Report: Cavs Negotiated Kyrie Irving Trade 'Entirely Without LeBron's Knowledge' | Cavaliers Nation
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Report: Cavs Negotiated Kyrie Irving Trade ‘Entirely Without LeBron’s Knowledge’

LeBron James and Kyrie Irving Cavs Celtics

LeBron James‘ status with the Cleveland Cavaliers beyond this season has been a major question since last summer. That’s led to deep concern that the apparent rift between the 15-year veteran and the front office will lead to James’ second stint with the team coming to an end when he’s expected to become a free agent in July.

Jason Lloyd of The Athletic explored the growing conflict that largely focuses on the noticeable decrease in the influence James once possessed with team management. Lloyd pinpointed the origin of the situation:

“The root of the problems can be traced back to two key issues: David Griffin’s removal as general manager and Kyrie Irving’s subsequent trade to the Boston Celtics.”

Last season, James was vocal about re-signing Griffin, but the former Cavs GM was unable to work out a new deal with team owner Dan Gilbert. Upon the announcement of Griffin’s departure, James took to social media to both praise the executive and take a veiled shot at Gilbert. The Cavaliers eventually replaced Griffin with Koby Altman.

With respect to the Irving situation, Lloyd made clear that James had no say in the ultimate move:

“Gilbert and Altman traded Irving to the Celtics for a package headlined by Isaiah Thomas and Brooklyn’s unprotected pick. While no one knows yet what that pick will render, to this point, the trade has been a disaster for Cleveland and triggered a number of the other issues this team is dealing with today.

“The deal was also completed without consulting James, one source with knowledge of the situation told The Athletic. Altman called James when it was essentially done and informed him of what was happening.

“‘It’s the best we can do,’ Altman told James. Twenty minutes later, the trade was leaked publicly, one source with knowledge of the situation told The Athletic. It had been negotiated entirely without James’ knowledge.”

Lloyd also pointed out another instance where the front office essentially tuned James out. That was after the superstar urged the Cavaliers to sign veteran guard Jamal Crawford. Instead, they signed 2015 draftee Cedi Osman.

The beginnings of the conflict between James and Gilbert is often seen as the bitter letter that Gilbert penned in the immediate aftermath of James’ 2010 departure. That, coupled with James’ close ties with Griffin that no longer exist with Altman, have essentially frozen James out of any current team decisions.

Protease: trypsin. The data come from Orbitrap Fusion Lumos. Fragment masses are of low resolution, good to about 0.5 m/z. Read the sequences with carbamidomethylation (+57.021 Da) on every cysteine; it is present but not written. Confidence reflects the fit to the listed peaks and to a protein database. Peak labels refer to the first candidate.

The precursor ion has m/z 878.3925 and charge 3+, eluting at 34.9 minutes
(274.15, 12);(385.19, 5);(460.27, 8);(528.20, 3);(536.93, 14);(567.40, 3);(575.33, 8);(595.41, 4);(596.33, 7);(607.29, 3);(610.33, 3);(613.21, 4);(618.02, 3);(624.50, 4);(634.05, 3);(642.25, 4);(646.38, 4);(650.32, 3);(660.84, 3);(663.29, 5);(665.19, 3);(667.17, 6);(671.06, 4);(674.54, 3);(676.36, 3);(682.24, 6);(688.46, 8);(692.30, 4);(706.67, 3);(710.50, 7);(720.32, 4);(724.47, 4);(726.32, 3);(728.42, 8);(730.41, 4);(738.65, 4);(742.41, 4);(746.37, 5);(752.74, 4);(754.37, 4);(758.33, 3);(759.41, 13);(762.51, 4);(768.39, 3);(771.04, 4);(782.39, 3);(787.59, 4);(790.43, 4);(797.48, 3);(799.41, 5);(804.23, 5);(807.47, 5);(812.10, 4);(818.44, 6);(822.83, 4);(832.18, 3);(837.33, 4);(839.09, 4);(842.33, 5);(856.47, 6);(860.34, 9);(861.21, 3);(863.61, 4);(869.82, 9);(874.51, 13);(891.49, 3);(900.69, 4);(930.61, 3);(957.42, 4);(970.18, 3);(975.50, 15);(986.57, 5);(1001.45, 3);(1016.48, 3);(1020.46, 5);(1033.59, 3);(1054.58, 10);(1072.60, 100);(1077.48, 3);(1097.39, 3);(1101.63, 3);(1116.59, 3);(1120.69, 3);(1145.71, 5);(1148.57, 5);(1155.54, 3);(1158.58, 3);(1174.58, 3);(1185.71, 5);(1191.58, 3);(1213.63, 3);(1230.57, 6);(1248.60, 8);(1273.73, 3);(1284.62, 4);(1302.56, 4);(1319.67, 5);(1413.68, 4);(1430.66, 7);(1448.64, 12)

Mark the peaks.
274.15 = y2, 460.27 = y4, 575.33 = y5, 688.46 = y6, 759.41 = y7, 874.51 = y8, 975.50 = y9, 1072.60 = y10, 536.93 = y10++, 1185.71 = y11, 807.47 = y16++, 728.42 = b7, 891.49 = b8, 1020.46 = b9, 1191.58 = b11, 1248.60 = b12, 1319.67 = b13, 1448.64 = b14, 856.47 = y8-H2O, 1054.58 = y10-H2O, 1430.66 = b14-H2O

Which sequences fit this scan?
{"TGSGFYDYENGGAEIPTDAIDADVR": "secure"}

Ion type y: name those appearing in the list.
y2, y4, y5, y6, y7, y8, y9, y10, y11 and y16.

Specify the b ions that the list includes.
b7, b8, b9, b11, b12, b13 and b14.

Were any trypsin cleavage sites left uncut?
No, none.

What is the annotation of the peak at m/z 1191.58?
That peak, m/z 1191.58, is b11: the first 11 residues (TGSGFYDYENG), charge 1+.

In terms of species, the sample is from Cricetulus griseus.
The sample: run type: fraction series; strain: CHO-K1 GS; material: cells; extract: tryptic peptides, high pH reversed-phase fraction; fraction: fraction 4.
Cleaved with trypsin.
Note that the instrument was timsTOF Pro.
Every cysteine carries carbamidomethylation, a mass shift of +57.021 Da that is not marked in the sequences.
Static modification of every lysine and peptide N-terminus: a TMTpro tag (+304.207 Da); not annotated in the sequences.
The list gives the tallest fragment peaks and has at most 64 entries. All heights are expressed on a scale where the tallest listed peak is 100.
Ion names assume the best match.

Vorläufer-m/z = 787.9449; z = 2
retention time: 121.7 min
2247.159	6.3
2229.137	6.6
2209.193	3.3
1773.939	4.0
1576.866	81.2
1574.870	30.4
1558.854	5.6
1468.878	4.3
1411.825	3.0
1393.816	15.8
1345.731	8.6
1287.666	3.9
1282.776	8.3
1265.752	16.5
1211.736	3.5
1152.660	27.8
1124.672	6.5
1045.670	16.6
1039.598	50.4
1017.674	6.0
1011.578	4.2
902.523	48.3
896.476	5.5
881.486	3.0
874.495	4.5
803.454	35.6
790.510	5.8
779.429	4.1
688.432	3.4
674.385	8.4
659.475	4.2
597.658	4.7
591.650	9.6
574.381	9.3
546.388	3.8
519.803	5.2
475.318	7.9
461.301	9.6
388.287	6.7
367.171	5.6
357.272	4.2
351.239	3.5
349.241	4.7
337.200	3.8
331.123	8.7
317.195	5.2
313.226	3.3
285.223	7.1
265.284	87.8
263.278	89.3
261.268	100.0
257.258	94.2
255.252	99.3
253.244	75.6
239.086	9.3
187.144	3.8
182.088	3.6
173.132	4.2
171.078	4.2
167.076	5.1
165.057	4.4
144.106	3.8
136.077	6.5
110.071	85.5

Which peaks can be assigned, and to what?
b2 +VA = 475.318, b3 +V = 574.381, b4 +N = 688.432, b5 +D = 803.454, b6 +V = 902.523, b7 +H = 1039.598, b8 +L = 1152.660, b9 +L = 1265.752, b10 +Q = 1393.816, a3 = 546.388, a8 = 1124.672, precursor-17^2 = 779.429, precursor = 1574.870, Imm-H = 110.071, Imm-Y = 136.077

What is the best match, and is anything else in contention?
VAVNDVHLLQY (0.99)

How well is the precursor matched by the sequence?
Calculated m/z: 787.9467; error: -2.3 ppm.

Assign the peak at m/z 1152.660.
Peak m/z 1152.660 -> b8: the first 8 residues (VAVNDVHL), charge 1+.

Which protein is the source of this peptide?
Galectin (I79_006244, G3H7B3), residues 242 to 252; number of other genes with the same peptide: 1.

“James and Gilbert have no relationship. Neither do James and Altman, multiple sources with knowledge of the situation told The Athletic,” Lloyd wrote. “Whereas Griffin would consult with James and keep him informed of major roster decisions, that is no longer happening. James doesn’t trust this front office, and there is no communication now between management and star player.”

The only move that James appears to have had any hand in was the signing of his former Miami Heat teammate Dwyane Wade. However, Lloyd pointed out that the deal wasn’t made with universal agreement.

“There was a couple guys with it,” James said. “But it wasn’t a lot.”

The lack of moves and reluctance to deal the Brooklyn pick have all the earmarks of protective measures being made by Gilbert.

“Gilbert said for years after James left in 2010 that he’ll never again let a player hold his organization hostage, and if he had it to do over again, he would’ve traded James with a year left on his contract,” Lloyd wrote.

“James’ no-trade clause prevents that from happening again this time. But the Brooklyn pick is his insurance policy he didn’t have in 2010.”

Finding a way to get past all of the conflict remains an uncertain task for the Cavaliers, with an early exit from the playoffs now considered to be a possibility. If the Cavaliers’ front office is greasing the skids to push James out the door, they should be reminded of what happened the last time he left: four years of terrible teams.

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